According to the APA, “Both of these disorders are the result of social neglect or other situations that limit a young child’s opportunity to form selective attachments. Although sharing this etiological pathway, the two disorders differ in
important ways.” The two disorders differ in many ways, including correlates, course, and response to intervention.

Reactive Attachment Disorder

The APA suggests that reactive attachment disorder more “closely resembles internalizing disorders; it is essentially equivalent to a lack of or incompletely formed preferred attachments to caregiving adults.” In reactive attachment disorder, there is a dampened positive affect — the child expresses joy or happiness in a very subdued or restrained manner.

Disinhibited Social Engagement Disorder

The APA further suggests that disinhibited social engagement disorder more closely resembles ADHD: “It may occur in children who do not necessarily lack attachments and may have established or even secure attachments.”

“The Boston Marathon Bombings: You Don’t Have to Watch the Media Coverage” by Julie Fast

18 Apr
From the blog Bipolar Happens by Julia Fast:

“Regarding the bombings at the Boston Marathon in the United States

It’s so important to remember that we don’t have to follow the news if
it upsets us. We can read about it next week- or ask others for an
update.

A 24 hour CNN stream of the aftermath of this event is detrimental if you are not doing well.

If you are upset right now, I highly suggest staying off the internet
and turning off the TV. That is what I do. Anxiety, especially OCD,
paranoia, fear, depression and worry about the future can be triggered. I
always remind myself that I can learn about a world event and then let it
go. If donations are needed, I always find it helps to support an
organization like the Red Cross.”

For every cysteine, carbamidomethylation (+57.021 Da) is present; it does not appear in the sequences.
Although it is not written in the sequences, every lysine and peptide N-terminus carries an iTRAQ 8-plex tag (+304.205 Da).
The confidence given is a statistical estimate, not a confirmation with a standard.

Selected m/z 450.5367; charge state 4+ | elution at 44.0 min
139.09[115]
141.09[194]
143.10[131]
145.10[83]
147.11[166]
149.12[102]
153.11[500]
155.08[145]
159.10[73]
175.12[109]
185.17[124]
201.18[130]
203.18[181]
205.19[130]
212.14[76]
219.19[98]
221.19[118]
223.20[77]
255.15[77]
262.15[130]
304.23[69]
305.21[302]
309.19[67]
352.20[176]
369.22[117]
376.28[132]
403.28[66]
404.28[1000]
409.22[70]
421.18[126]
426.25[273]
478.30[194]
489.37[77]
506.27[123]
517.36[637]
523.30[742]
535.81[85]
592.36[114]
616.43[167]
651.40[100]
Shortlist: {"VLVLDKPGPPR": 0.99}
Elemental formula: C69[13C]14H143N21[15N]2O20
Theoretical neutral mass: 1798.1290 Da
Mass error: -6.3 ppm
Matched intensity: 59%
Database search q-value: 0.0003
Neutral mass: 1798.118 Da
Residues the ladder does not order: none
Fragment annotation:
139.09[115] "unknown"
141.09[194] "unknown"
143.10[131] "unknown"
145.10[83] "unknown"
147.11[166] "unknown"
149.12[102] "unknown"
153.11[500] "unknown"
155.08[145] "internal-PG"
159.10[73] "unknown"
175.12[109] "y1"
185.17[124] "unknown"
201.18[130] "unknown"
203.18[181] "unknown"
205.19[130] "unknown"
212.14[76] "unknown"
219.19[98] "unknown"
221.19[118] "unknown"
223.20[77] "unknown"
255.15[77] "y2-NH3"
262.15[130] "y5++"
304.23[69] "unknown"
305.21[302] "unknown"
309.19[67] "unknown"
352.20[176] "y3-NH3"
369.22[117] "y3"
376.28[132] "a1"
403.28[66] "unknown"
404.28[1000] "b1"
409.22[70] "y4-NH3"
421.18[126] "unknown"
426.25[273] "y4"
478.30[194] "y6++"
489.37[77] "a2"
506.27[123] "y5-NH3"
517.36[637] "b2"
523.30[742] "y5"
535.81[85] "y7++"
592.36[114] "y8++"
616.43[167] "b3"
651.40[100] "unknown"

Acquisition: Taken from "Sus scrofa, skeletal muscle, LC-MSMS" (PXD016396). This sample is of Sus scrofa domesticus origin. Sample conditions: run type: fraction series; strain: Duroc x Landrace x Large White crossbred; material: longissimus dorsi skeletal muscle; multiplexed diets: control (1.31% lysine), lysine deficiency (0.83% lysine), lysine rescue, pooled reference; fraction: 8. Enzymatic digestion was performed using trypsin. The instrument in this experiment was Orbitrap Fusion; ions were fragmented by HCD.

“What Works for PTSD” by Alexandra Carmichael

3 Apr

https://blog.23andme.com/23andme-research/what-works-for-ptsd/

From the blog 23andMe:

“Some of the most popular treatments for Post-Traumatic Stress Disorder are not necessarily the most effective, according to a new study by CureTogether, a free resource owned by 23andMe that allows people to share information about their health and treatments.

People in the study said they found some treatments without drugs — including art therapy and exercise — were the most effective. Conversely some popular treatments such as the use of antidepressants, were among the least effective, according to the study.

PTSD is an anxiety disorder that is often associated with combat veterans, but the disorder can occur in anyone who has experienced or seen a traumatic event. Finding the right treatment can be particularly difficult, so CureTogether asked people suffering from PTSD to rate the effectiveness of different treatments.

CureTogether’s study compiled responses from 531 people with PTSD, who rated the effectiveness of 31 different treatments.

Among the most helpful treatments were Cognitive Behavior Therapy, avoiding places and noises that trigger symptoms, art therapy, and exercise. Also highly effective for those in the study were having a daily routine and participating in support groups. Also on the list was the use of a clear shower curtain, which addresses the fear some have of hidden threats. In contrast people in the study said anti-depressants and Exposure Therapy were not as effective.”